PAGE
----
When Novell and Microsoft announced their unlikely partnership, a part of the arrangement that got little attention at the time was that they'd create a joint research facility, where both company's technical experts would collaborate on new joint software solutions. Now, they're staffing up. According to Sam Ramji, Microsoft's director of platform technology strategy, the companies are looking for a few good program managers and software engineers to populate that joint research facility. The Lab will focus on interoperable virtualization between the Windows and SLES (SUSE Linux Enterprise Server) and will be part of the product engineering teams for both companies. In particular, the Lab will focus on several areas: "Virtualization, Office OpenXML/ODF interoperability, WS-Management interoperability, and directory federation." Ramji, and his Novell colleagues, are looking for program managers and software design engineers. Depending on the particular job, one might work for Novell, while another would draw his or her pay-checks from Microsoft. The job descriptions make it clear, though, that virtualization is at the top of the priority list for the two companies. Specifically, Microsoft wants a "Software Design Engineer in Test, Linux Interoperability" and a "Program Manager, Linux Interoperability," while Novell is seeking a "Software Design Engineer in Test, Windows Interoperability." [Note: WS-Management was contributed to DMTF in August 2005 and ratified as a Preliminary Standard at DMTF in August 2006.]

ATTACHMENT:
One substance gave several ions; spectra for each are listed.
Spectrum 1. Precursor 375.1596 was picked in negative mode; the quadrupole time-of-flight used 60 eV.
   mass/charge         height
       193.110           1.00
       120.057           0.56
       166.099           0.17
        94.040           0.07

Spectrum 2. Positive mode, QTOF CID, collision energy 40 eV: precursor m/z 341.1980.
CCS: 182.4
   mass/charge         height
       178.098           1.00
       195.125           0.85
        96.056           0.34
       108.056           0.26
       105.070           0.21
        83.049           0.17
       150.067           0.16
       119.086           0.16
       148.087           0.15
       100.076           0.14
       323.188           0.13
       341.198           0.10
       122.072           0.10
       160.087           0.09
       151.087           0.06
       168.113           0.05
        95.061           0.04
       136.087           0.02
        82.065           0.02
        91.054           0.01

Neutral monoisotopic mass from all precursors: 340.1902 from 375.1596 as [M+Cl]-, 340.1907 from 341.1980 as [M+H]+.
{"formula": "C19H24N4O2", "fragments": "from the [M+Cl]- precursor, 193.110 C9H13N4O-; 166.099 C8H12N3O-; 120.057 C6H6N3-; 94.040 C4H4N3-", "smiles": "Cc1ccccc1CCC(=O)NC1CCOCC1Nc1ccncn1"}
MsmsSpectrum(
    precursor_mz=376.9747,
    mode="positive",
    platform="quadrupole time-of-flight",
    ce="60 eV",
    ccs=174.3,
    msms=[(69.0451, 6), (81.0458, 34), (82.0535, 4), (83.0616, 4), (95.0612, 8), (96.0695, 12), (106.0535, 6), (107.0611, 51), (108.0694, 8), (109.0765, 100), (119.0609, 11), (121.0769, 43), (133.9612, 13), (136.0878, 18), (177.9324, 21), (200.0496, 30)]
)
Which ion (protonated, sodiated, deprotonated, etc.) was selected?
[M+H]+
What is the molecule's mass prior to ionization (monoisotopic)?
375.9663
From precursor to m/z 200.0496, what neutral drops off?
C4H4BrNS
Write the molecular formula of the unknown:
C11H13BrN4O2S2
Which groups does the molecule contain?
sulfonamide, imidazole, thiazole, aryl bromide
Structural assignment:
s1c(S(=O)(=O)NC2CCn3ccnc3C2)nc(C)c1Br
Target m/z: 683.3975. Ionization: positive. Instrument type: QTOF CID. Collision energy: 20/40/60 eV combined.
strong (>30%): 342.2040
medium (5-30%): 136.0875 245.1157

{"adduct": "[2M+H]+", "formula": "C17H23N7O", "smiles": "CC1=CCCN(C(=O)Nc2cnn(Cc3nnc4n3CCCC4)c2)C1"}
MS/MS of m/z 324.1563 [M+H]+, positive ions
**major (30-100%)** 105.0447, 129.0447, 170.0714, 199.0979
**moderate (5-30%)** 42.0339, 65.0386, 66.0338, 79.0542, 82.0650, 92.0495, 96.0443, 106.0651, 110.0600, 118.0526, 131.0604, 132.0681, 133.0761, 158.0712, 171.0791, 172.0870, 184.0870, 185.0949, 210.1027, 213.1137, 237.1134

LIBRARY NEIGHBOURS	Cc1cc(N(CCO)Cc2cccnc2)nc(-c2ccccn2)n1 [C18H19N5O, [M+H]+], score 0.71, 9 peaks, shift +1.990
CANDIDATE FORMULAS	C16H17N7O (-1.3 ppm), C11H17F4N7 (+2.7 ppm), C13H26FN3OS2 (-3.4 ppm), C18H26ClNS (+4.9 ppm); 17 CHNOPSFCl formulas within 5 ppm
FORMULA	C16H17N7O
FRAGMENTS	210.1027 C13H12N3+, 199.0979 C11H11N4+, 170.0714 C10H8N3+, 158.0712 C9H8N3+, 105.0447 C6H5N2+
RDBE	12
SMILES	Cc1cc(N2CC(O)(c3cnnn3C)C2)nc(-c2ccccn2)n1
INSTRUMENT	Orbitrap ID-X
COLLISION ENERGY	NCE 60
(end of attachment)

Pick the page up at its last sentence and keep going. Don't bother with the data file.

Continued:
See also: WS-Management

OpenDocument v1.1 is Now an OASIS Standard
Peter Korn, Blog

The OASIS ballot for OpenDocument v1.1 has closed, and without a single dissenting vote, OpenDocument v1.1 has been approved as an OASIS Standard. This is another affirmation of the increasing participation of the disability community in developing technology standards—and in the welcome that participation is receiving by at least this technology standards body. Proof of this is the fact that OpenDocument v1.1 is primarily the work of the disability community and experts in disability technology—with key additions coming from the Royal National Institute for the Blind, and the Institute for Community Inclusion, in addition to those from disability technology experts at committee members large and small. Thanks to the contributions of Joanmarie of the Carroll Center for the Blind, and those of Dave Pawson of the Royal National Institute for the Blind, and David Clark of the Institute for Community Inclusion, and Janina Sajka of the Free Standards Group Accessibility working group, and the many other people from the disability community taking part in the open source Orca screen reader effort and the larger UNIX accessibility work, people with disabilities are no longer "forced to be consumers instead of contributors". Changes in OpenDocument version 1.1, according to Alex Hudson: (1) minor editorial changes - references, etc., cleaned up, obvious mistakes corrected; (2) clarifications on many features, e.g., bi-directional text, various minor features; (3) 'writing mode' attribute added for bi-di text; (4) RNG schemas corrected; (5) URIs replaced with more international-friendly IRIs; (6) accessibility improved by the additions of: "soft" page breaks—applications record how they paginate a document; alternative text for images, hyperlinks, etc.; navigation order added to presentation slides; new guidelines on accessibility.

See also: Alex Hudson